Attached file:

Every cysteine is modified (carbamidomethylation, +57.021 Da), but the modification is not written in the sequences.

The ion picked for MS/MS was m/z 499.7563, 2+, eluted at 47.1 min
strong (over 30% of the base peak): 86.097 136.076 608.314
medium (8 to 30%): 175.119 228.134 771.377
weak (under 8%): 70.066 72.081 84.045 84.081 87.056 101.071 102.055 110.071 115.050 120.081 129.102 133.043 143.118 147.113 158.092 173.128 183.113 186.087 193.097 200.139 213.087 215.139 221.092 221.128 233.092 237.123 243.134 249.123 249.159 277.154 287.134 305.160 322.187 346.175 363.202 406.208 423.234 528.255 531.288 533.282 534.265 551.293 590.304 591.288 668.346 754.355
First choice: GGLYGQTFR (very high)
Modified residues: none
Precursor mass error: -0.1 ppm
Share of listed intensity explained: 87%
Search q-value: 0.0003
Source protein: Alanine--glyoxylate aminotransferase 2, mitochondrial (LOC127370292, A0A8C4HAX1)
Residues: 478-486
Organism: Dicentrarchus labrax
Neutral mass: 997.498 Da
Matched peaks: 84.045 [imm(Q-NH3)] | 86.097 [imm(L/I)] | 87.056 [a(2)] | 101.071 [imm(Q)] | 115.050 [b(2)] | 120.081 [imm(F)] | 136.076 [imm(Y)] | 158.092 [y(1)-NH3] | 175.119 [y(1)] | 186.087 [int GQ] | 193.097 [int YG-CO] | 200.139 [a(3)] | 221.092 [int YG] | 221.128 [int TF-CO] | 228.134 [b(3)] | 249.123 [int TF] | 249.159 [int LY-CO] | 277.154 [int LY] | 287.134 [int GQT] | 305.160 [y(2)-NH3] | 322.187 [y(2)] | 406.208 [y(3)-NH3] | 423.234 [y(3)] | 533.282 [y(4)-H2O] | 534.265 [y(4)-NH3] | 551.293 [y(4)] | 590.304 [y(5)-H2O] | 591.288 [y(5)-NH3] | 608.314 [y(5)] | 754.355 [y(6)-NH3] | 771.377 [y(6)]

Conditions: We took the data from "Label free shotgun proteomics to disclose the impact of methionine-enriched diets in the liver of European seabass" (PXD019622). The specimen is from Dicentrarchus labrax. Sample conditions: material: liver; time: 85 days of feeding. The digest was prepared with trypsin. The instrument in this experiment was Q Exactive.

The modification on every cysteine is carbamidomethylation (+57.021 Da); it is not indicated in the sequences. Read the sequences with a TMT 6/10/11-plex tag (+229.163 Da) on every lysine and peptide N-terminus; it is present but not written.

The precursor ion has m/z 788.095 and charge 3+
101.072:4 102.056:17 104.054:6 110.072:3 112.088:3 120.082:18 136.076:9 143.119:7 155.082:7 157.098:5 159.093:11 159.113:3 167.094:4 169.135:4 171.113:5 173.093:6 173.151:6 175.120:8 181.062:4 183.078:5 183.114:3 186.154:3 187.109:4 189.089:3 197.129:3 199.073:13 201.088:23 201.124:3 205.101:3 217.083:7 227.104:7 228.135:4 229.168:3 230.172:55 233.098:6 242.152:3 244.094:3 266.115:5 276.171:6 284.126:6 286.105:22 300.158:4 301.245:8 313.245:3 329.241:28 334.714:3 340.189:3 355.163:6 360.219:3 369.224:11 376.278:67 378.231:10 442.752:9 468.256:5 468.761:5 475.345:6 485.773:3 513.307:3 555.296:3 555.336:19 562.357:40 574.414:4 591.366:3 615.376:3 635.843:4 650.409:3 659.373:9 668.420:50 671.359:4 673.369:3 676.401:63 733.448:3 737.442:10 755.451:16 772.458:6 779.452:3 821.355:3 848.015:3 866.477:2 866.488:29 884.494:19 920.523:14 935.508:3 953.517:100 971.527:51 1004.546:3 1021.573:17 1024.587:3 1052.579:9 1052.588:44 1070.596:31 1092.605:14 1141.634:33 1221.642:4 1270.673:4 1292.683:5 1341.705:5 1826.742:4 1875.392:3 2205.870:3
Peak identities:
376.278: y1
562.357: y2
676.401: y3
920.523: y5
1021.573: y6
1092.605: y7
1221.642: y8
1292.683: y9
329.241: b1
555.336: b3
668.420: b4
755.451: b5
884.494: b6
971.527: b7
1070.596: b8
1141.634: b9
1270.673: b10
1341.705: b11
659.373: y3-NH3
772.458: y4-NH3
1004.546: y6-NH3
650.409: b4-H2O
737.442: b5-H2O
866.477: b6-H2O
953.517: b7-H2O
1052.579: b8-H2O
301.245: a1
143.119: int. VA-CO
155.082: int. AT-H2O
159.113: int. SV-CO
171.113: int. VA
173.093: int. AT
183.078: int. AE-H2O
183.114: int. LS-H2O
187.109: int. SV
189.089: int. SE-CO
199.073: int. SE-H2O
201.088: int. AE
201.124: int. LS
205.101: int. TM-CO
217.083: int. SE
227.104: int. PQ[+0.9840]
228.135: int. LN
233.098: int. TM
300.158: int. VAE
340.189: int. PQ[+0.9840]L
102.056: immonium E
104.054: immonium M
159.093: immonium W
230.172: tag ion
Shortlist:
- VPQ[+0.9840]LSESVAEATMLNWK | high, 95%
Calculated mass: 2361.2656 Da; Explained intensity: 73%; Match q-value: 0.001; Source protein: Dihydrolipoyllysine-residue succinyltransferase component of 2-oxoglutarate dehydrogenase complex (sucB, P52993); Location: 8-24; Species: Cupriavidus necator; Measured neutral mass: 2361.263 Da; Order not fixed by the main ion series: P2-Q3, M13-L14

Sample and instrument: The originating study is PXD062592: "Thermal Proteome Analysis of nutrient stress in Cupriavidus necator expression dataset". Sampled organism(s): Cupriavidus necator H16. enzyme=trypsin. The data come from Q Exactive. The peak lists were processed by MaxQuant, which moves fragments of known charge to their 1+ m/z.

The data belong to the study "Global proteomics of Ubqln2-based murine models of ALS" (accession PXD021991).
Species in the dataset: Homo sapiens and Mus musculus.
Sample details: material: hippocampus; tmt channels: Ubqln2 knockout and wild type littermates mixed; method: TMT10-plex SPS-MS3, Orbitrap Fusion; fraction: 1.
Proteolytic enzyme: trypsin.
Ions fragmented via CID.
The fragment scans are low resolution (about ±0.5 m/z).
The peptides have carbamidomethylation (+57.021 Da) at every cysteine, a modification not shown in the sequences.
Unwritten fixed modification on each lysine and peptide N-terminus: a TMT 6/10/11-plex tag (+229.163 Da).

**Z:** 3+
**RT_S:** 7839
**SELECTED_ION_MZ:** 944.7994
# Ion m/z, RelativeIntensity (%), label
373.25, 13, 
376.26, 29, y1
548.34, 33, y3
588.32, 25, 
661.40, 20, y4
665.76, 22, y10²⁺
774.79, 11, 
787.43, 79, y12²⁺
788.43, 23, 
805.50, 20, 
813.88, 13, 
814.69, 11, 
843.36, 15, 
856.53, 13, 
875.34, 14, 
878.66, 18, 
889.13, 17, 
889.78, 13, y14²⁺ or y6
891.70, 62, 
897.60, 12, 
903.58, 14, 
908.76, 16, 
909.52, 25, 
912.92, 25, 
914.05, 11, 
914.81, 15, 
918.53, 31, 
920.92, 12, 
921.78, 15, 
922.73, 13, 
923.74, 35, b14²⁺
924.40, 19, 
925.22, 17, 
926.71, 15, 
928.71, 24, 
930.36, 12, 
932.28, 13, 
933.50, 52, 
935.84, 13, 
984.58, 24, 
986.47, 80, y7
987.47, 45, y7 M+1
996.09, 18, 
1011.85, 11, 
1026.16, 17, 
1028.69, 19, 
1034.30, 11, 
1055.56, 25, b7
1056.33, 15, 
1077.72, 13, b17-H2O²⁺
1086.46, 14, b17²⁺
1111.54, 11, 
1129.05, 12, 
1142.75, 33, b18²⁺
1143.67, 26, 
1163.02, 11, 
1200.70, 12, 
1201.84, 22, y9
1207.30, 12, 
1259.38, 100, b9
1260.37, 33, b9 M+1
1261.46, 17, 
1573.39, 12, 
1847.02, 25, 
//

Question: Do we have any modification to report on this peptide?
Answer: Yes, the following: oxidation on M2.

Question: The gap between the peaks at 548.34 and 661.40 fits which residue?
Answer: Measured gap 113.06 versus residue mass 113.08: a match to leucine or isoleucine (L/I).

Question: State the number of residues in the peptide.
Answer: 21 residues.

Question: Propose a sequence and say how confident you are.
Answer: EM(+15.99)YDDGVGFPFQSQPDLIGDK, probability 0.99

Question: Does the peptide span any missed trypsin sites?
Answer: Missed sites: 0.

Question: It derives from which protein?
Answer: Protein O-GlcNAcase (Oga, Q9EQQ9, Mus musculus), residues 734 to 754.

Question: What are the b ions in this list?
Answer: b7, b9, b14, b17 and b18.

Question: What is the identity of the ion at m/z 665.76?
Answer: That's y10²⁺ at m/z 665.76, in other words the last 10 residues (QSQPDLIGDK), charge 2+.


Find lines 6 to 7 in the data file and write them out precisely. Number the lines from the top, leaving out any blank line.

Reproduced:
First choice: GGLYGQTFR (very high)
Modified residues: none